The good, the bad and the ugly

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31 May 2011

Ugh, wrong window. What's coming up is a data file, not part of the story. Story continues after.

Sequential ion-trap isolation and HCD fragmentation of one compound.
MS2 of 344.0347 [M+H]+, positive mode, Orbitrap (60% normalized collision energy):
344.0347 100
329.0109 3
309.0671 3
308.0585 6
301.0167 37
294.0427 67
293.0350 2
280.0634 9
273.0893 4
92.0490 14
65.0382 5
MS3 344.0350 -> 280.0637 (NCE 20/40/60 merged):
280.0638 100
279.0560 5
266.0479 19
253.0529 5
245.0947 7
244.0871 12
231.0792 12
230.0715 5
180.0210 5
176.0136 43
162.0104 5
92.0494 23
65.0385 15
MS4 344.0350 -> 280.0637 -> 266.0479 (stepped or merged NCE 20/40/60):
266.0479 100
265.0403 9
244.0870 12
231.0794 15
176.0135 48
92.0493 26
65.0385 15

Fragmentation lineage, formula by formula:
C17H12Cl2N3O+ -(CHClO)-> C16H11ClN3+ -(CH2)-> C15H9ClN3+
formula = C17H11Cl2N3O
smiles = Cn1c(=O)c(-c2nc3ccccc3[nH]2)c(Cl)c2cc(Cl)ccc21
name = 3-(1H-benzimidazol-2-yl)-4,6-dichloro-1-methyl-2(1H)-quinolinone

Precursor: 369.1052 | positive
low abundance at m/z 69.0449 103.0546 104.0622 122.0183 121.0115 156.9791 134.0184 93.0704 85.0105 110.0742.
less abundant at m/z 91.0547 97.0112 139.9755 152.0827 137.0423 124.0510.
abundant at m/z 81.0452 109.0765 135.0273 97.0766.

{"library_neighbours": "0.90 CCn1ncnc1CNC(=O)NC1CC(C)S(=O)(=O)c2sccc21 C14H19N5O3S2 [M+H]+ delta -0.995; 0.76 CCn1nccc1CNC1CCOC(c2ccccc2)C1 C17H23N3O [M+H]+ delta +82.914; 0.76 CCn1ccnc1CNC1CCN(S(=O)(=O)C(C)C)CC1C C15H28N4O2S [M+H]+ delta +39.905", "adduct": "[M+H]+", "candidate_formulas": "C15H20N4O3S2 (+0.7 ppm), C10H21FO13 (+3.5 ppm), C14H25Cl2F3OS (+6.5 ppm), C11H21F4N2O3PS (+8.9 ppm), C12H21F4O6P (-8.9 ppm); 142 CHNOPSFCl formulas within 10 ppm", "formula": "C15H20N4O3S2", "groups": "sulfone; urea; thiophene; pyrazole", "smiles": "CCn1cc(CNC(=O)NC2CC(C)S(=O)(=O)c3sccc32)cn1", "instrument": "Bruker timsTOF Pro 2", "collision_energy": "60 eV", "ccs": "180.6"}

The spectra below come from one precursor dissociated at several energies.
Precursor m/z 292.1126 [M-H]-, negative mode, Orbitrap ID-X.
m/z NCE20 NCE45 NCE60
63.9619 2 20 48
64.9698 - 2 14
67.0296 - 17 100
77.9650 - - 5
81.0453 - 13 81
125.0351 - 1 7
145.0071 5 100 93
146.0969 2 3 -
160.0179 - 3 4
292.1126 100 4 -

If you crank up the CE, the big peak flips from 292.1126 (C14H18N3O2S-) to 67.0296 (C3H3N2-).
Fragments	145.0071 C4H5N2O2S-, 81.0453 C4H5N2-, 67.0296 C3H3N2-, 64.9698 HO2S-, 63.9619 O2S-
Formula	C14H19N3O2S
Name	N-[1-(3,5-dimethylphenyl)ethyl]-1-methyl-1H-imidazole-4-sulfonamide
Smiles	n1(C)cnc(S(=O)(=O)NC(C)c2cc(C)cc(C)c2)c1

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Or how radical reforms for parental leave and flexible working will have an impact on employers. As part of its plans to create a modern workplace for a modern economy, the coalition government announced a consultation on plans to introduce a new system of flexible parental leave from 2015. Richard Smith, employment law expert and head of business development at Croner has been reviewing the consultation to see what impact it will have on businesses. The good:  More flexibility around when leave is taken and the prospect of breaking the leave up into smaller blocks may suit the employer and employee. Currently leave must be taken in one continuous block. The proposed new system will enable employers to ask staff to return to work for short periods to meet peaks in demand. The amendment of the Working Time Regulations to reflect European Stringer, Pereda and Khan decisions will provide some much needed clarity in respect of annual leave and sickness. The bad and ugly:  Flexible working requests for all workers. Flexible working is not in itself a bad thing and can be of huge benefit to employers and employees. However, the current process requires the employer to hold meetings with employees who have requested flexible working and give written reasons why they turn a request down. If the right to request flexible working is opened up to the entire workforce this will have a massive resource impact on all businesses. Split of leave between working parents. In our opinion this will be far too complex for employers to manage especially where (as is normally the case) employees have different employers and it will require some level of evidence as to which employee is taking what leave and liaison with other employers or employees as to what leave has been taken. In terms of paternity leave, currently additional leave rights are only taken up if pay is associated. So it will depend on whether there is more than the statutory payments on offer (which are generally low) whether the father/partner takes up this offer. Where employers have been found guilty of discriminating an employee on gender in relation to pay, they will be forced under the plans to conduct a pay audit and publish the results. This may be a disproportionate response to some cases where the breach was minor but the organisational effort to achieve an audit is large. 2015 is a long way off and employers shouldn't worry unnecessarily about these proposed changes. Croner will be responding to the consultation paper on behalf of customers. Watch this space for more information.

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